Strategy – 10 key themes for 2023
MACRO: WE ARE BACK TO THE OLD NORMALITY
1. HIGHS AND LOWS WITH A RETURN TO THE “OLD NORMALITY”
The next 12 months are expected to see lower levels of global inflation, central bank policy tightening, key government bond yields and market volatility, as well as lower levels in GDP growth, corporate income growth and global equity valuations. However, we do not expect a return to a “new normal” like the post-global financial crisis of 2008. We believe that structural changes will lead to persistently higher inflation, hence higher interest and capital costs and lower asset prices. .
2. DIRECTION FOR TOP ISSUES THAT CONTINUE TO TROUBLE THE MARKETS
The cost of capital rises when interest rates rise and investors demand higher risk premiums. This happens at some point in most cycles, but we believe the current correction is structural in nature and is proving to be extremely large and rapid, increasing the risk of it being disruptive. If many mortgage borrowers refinance at 2023 rates, many corporate capital structures designed for a low-rate environment with such sharp adjustment expected could be in for a shock. Moreover, as public debt has soared during the pandemic and “bond watchdogs” are on alert again, some sovereign nations may be forced to question themselves, as the United Kingdom has recently done. We think investors should be on the lookout for these weak spots that could lead to broader disruptions.
3. PASSING DEGLOBALIZATION
Manufacturing supply chains, commodity markets, financial systems, regulatory regimes, fiscal and monetary policy frameworks… all became more integrated between 1980 and 2008 and have become more fragmented since then. The reasons for this are many and varied, and include a strong political reaction to the uneven consequences of globalization, shocks from the global financial crisis and pandemic, the decline of American internationalism, and growing tensions over the realignment of geopolitical blocs. .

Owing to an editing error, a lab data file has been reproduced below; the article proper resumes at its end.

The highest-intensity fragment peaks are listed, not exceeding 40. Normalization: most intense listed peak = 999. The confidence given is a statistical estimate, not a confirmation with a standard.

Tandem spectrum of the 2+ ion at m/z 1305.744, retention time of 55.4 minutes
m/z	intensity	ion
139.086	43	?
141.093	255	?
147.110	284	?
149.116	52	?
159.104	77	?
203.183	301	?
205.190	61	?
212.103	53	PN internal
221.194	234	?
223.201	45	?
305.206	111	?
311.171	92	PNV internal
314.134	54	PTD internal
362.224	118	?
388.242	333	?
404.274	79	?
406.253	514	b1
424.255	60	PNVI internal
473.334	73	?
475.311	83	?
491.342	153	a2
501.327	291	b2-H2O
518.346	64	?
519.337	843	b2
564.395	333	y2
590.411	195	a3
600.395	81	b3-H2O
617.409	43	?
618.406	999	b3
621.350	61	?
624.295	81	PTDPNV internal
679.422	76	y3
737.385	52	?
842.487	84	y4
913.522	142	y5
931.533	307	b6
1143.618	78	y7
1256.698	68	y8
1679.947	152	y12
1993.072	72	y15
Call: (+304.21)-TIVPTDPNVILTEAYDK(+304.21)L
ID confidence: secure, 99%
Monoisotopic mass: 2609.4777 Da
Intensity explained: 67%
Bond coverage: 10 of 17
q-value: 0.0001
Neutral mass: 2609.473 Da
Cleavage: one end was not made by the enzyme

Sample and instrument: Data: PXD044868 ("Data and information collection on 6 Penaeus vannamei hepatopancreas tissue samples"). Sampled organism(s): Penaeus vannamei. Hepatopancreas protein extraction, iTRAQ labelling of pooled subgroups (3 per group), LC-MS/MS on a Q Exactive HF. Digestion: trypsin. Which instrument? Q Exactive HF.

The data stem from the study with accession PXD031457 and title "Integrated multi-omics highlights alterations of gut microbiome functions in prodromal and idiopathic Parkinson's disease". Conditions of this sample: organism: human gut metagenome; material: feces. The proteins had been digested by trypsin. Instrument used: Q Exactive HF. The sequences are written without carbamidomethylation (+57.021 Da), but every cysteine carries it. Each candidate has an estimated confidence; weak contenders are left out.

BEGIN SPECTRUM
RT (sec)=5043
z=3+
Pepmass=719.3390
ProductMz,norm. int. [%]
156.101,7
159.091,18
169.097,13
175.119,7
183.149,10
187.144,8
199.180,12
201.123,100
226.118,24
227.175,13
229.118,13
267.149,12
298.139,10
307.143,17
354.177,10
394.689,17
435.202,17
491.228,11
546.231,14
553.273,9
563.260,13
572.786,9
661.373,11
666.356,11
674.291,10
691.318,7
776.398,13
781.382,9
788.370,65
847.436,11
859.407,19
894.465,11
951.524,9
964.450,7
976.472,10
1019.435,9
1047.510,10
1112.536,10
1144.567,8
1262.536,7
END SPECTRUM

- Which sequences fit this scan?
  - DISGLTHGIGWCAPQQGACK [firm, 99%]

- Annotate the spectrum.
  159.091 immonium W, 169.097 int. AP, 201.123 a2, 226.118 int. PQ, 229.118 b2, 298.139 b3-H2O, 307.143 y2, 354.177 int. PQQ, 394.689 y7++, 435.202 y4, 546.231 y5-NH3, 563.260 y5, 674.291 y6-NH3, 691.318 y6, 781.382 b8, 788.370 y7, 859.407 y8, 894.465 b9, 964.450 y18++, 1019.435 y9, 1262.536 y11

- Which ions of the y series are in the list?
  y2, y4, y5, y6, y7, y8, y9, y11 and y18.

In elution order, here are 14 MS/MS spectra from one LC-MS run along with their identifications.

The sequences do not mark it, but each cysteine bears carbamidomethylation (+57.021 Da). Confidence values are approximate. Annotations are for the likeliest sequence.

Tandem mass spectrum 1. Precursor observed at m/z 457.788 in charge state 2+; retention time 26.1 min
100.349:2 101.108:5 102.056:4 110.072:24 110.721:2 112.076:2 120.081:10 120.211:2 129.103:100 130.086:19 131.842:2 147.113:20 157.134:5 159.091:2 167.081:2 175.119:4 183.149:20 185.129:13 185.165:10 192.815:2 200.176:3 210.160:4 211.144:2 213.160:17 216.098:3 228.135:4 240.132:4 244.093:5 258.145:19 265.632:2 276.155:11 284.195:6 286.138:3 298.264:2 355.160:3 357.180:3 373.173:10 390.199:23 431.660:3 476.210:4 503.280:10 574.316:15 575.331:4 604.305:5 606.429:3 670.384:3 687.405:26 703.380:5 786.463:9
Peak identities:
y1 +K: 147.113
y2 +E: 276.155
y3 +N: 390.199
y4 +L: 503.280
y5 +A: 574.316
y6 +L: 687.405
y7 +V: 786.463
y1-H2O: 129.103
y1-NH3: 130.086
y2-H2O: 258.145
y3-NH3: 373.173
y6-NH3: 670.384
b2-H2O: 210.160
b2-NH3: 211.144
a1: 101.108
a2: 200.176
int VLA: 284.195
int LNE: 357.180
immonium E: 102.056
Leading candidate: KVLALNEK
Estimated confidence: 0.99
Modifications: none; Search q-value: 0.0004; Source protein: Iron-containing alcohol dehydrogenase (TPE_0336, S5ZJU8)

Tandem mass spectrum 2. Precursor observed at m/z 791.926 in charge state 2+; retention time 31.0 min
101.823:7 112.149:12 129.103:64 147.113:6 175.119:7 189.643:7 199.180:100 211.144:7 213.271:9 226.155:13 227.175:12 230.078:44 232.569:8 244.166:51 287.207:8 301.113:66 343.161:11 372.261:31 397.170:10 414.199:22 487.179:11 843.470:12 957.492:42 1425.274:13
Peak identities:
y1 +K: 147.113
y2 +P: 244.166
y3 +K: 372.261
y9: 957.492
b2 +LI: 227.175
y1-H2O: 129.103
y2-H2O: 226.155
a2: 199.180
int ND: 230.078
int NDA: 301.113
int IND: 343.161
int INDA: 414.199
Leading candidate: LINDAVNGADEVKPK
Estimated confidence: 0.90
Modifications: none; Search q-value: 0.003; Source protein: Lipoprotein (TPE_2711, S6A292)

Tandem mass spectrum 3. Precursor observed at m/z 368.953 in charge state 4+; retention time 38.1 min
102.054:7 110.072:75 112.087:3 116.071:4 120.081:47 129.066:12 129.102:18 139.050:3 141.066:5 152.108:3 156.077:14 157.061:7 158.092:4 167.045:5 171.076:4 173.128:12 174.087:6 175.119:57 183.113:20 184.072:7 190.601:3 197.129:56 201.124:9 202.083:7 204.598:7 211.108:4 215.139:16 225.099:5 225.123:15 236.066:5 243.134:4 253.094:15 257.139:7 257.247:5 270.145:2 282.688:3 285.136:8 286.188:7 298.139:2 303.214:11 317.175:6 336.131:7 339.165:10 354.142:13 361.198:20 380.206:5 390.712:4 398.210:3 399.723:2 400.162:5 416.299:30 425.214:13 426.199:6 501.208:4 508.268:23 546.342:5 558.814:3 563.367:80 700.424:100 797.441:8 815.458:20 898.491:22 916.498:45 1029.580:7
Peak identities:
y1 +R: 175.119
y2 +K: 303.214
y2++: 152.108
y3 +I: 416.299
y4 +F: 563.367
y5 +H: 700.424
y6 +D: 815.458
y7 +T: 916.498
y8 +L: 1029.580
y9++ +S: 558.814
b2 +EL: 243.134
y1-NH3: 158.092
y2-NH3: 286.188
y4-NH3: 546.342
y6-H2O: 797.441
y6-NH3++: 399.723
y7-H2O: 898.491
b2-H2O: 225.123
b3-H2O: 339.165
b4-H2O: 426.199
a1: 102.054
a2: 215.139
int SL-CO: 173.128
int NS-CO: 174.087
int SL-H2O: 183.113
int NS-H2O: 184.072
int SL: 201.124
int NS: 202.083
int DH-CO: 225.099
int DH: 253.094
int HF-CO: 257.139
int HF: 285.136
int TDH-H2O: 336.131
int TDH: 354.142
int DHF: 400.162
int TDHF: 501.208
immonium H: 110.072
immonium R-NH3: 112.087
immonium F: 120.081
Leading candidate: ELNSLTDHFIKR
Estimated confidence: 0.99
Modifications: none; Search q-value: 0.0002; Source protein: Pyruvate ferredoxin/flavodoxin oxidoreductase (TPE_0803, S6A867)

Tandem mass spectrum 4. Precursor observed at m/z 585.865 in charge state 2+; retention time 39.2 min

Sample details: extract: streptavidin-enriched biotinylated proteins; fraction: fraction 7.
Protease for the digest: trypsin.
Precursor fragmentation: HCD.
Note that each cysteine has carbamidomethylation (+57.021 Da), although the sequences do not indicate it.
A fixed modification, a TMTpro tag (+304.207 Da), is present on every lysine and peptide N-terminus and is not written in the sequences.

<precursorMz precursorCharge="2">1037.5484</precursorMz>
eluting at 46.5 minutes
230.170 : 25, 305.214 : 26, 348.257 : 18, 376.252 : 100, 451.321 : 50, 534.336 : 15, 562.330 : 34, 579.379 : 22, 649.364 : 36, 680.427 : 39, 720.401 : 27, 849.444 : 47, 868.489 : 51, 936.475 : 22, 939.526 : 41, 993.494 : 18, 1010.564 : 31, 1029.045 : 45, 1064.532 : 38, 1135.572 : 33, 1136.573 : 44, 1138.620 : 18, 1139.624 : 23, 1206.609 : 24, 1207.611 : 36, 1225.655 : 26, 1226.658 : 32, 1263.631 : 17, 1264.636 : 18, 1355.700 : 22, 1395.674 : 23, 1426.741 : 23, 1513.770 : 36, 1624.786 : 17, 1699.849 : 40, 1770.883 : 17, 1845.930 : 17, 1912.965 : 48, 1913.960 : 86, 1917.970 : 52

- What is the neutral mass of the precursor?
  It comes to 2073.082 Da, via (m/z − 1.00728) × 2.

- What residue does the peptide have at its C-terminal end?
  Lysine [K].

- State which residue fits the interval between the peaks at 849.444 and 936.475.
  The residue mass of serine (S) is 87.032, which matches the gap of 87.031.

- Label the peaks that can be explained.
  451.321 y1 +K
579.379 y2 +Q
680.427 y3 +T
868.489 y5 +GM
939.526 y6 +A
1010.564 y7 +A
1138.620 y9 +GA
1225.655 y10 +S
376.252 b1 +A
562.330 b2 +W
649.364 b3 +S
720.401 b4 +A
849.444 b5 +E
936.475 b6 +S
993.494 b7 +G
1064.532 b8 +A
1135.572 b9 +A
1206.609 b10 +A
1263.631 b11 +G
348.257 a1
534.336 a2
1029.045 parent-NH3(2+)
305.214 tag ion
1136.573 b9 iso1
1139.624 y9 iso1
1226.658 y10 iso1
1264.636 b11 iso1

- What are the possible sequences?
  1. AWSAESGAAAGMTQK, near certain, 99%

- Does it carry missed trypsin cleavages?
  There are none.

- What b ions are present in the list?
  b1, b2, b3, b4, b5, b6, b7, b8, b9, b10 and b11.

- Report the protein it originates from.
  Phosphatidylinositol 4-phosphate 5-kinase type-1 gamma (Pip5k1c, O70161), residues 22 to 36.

We anticipate other significant events in 2023 that should be underpinned by strong political, security and risk management imperatives.
4. TWO FUTURE EFFORTS TO CLARIFY THE TERM “ESG”
The ESG (environmental, social and governance) approach has become increasingly politicized in 2022, particularly as the crisis in Ukraine led to strong performance of fossil fuel-related assets and raised fears that ESG investors are siphoning off supplier capital from national energy companies. To avoid this politicization, we believe that it is necessary to clarify the difference between investment processes and observed results. ESG integration is a process designed to ensure that financially significant ESG factors are considered, among others, in traditional investment analysis. Exceptions are sustainable and effective investments that, in addition to the objective of financial return, aim to achieve a specific additional financial result in the portfolio or in the real world. The industry and its regulators should focus on this clarification in 2023.